As a student studying abroad in Budapest, I am not surprised to be captivated by the major tourist attractions of the city: the Danube River, Fisherman’s Bastion and the Hungarian Parliament Building to name a few.
But what surprised me was my sheer fascination in a place easily found throughout America – church.
I felt delighted when my roommate Austria suggested we attend a church service in Budapest as I regularly do at home. After researching our options, we picked an English-speaking church and found a few friends to accompany us. I figured it would not be much different from my American church, but little did I know what we would find.
I anticipated to encounter a grand-looking building with a cross and a vast, open door welcoming people in. Instead I found an austere building with a rickety staircase leading to the church on the first floor. (In Hungary, the first floor is what Americans consider to be the second floor). With each step up the staircase, I remembered the wooden panels that make up the boardwalk back home in Ocean City, New Jersey, as I heard a familiar creaking noise underneath my feet.
I thought the building was the last of my surprises but then came worship. Even though everyone sang in English, my ears widened as I heard “Lord I Need You” sung in a plethora of distinct accents. A cultural pool surrounded me. On my right, a Hungarian woman, Andrea, sang stressing the beginning of each word, while in front of me a Hispanic man sang rolling his R’s. My amazement was only strengthened when everyone visiting for the first time introduced themselves, saying where they are from. From Moldova to Canada, I counted at least seven countries.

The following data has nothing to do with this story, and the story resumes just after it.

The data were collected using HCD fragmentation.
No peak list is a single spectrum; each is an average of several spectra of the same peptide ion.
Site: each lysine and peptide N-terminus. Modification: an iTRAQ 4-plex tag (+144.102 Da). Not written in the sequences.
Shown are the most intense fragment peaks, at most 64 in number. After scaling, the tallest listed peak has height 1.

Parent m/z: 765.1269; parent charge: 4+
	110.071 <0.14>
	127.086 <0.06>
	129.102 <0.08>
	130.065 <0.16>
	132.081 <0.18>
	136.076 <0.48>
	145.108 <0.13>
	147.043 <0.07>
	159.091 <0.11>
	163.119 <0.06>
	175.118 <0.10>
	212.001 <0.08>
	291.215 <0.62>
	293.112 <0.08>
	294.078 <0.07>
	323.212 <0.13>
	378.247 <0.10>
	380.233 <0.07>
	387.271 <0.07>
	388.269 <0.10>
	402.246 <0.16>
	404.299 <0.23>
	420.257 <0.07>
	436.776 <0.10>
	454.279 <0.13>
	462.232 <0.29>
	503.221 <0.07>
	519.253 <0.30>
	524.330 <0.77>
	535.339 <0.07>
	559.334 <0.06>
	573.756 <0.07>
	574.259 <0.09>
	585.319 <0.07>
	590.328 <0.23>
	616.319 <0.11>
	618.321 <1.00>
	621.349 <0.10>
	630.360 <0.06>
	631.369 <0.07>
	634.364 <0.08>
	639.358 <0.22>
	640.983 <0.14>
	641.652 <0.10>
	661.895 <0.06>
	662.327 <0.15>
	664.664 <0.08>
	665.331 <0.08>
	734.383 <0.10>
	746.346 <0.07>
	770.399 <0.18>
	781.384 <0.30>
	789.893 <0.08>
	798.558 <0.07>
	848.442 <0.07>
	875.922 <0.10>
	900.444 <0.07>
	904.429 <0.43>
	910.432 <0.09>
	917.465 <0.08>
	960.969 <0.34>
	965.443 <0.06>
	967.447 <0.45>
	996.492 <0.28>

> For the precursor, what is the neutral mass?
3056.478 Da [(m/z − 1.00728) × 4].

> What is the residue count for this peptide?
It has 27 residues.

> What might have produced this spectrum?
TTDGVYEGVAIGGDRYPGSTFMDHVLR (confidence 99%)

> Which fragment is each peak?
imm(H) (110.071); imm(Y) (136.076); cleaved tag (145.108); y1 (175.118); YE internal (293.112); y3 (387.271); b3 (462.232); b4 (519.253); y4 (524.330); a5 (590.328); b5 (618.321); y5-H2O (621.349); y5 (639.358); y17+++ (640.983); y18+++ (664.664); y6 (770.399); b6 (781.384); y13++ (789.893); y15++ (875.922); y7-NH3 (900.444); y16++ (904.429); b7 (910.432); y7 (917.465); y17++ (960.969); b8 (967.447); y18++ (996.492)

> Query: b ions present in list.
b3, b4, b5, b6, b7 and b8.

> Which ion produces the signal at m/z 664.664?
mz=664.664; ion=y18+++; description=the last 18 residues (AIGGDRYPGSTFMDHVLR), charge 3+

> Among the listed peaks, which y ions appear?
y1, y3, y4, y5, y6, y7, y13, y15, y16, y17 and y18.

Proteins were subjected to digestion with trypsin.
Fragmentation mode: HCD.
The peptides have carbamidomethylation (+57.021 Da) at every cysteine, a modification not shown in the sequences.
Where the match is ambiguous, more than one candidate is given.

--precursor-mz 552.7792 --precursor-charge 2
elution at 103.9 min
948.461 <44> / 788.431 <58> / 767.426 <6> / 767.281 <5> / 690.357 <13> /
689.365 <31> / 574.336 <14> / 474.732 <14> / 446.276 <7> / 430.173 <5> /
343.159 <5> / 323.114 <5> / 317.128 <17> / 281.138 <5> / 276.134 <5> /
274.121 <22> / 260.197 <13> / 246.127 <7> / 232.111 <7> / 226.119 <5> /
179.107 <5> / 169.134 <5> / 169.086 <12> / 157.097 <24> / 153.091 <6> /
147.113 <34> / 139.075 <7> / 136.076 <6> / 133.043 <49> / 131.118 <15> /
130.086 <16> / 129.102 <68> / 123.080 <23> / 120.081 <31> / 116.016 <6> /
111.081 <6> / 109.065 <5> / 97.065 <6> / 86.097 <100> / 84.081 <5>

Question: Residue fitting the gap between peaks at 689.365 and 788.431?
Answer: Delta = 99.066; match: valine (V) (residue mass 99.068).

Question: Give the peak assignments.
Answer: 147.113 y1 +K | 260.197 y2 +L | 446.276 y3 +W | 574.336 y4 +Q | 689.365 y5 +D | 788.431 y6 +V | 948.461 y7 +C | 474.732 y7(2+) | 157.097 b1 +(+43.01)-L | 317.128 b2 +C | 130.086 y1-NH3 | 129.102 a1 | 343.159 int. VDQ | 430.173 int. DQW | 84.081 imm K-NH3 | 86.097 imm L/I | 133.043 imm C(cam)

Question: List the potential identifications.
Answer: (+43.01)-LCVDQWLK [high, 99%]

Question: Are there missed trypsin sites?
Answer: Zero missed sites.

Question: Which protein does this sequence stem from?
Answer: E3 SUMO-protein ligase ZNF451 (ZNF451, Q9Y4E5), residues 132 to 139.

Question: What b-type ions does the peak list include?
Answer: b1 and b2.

Apart from faith, Andrea and I discovered other similarities. We recognized our mutual interest in languages, and she helped me hone my pronunciation of the Hungarian version of “bless you”: egészségedre. Although we grew up on opposite sides of the globe, we both migrated to Texas to pursue our studies. She moved to Houston and I chose Waco. I smiled at the beauty of finding similarities through our differences.
According to the pastor, Rich Millhouse, an average of 32 countries are represented by the congregation on a given Sunday. My jaw dropped in disbelief of such a number.
At that moment, I realized it did not matter what country the people came from or how they got there, but that this bare-bones building brought various parts of the world together at one time for the same purpose.